Jean Hausser Lab

Quantitative tumor immune control

Fluorescence microscopy of tumor spheroid

Research field

Immunotherapy has transformative potential in cancer, as illustrated by the durable remission of ~30% of metastatic patients with immune checkpoint blockade therapy in several cancer types. Yet, most patients do not respond to immune checkpoint blockade. Engineering effective immunotherapy is challenging due to the complexity of tumor immunology as a biosystem, with dozens of cell types whose activity is potentially controlled by hundreds of molecular signals and thousands of genes.

Historically, controlling and engineering complex systems – from electronic circuits to space vessels – has benefited from articulating these systems into quantitative theories. A quantitative theory of tumor immunology is presently missing. Formulating such a theory can be catalyzed by the growing tumor single-cell and spatial omics data which can quantify thousands of signals and genes in the local contexts of human tumors. We are still missing, however, a quantitative framework to turn this data into predictive models of how signals and genes determine tumor fate.

Approach and vision

To address this, we are researching a quantitative framework of tumor immune control designed to maximize the utility of human tumor spatial and single-cell transcriptomics data for engineering personalized immunotherapy. We take inspiration from physics-style mathematical modeling which we implement into new data science and machine-learning methods. We calibrate and validate these through experiments in vitro and in vivo.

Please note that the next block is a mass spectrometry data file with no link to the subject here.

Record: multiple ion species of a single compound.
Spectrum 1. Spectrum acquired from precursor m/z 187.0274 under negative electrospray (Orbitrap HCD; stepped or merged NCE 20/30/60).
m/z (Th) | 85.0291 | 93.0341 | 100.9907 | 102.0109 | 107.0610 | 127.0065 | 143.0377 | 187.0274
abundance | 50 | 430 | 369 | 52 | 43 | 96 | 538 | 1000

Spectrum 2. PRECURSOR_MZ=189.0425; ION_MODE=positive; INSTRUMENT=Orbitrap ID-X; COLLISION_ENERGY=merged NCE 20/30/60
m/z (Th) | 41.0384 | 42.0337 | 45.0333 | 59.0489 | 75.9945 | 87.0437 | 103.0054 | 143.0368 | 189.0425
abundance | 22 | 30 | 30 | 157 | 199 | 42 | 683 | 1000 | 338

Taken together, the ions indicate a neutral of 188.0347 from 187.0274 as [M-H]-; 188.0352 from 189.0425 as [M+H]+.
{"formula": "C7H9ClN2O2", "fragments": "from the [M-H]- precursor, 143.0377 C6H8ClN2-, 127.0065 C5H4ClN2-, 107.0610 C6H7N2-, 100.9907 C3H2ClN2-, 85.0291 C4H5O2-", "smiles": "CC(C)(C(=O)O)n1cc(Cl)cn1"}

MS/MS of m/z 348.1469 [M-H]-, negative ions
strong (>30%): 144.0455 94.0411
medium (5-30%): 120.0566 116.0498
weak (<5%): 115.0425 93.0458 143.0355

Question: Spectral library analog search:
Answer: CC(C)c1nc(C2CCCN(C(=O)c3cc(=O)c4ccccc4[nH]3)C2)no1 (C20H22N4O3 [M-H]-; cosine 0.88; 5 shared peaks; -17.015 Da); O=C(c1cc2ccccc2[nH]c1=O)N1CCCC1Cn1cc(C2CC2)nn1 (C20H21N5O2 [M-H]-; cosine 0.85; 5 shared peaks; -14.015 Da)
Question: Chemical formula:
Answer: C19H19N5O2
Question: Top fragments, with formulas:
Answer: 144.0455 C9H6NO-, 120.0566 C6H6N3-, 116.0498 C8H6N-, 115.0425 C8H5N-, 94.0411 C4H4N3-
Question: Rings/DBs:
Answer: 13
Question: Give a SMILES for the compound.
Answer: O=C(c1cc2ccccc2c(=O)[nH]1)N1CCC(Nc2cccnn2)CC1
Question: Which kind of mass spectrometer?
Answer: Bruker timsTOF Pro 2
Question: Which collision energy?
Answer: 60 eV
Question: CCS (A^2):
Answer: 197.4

Our vision is for our quantitative framework to accelerate immunotherapeutic innovation, by identifying targets from patient material within weeks compared to years with traditional clinical trials.

Selected publications

Full list of our publications on Google Scholar.

Niche-phenotype mapping (NIPMAP)

The spatial architecture of tumors has high relevance for diagnostic and therapy and can be surveyed by multiplex histology techniques such as imaging mass cytometry and multiplex immunofluorescence. This produces spatial maps of dozens to hundreds of cellular and phenotypic markers. But surveying these spatial maps exhaustively requires browsing through 10’000+ images per sample. To address this, NIPMAP uses unsupervised machine-learning to (1) concisely and accurately summarize the architecture of tissues, and (2) automatically identify phenotypes with salient spatial architecture spheroids.

Nature Communications 2023, accepted

Multi-task tumor evolution

We previously researched a quantitative framework to explain the diversity of gene expression, mutations and drug sensitivities of tumors, grounded in evolutionary. This framework suggests approaches to overcome cancer diversity, which represents a major challenge to therapy.

Universal cancer tasks, evolutionary trade-offs, and the function of driver mutations. Jean Hausser, Pablo Szekely, Noam Bar, Hila Sheftel, Carlos Caldas, Uri Alon. Nature Communications 2019.

Tumor heterogeneity and the evolutionary trade-offs of cancer. Jean Hausser, Uri Alon. Nature Reviews Cancer 2020.

We demonstrated that this framework can guide the design of drug combinations effective against heterogeneous populations of cancer cells using 3D tumor spheroids.

Microscopy-based phenotypic monitoring of MDA-MB-231 spheroids allows the evaluation of phenotype-directed therapy. Loay Mahmoud, Antony Cougnoux, Christina Bekiari, Paloma Araceli Ruiz de Castroviejo Teba, Anissa El Marrahi, Guilhem Panneau, Louise Gsell, Jean Hausser. Experimental Cell Research 2023.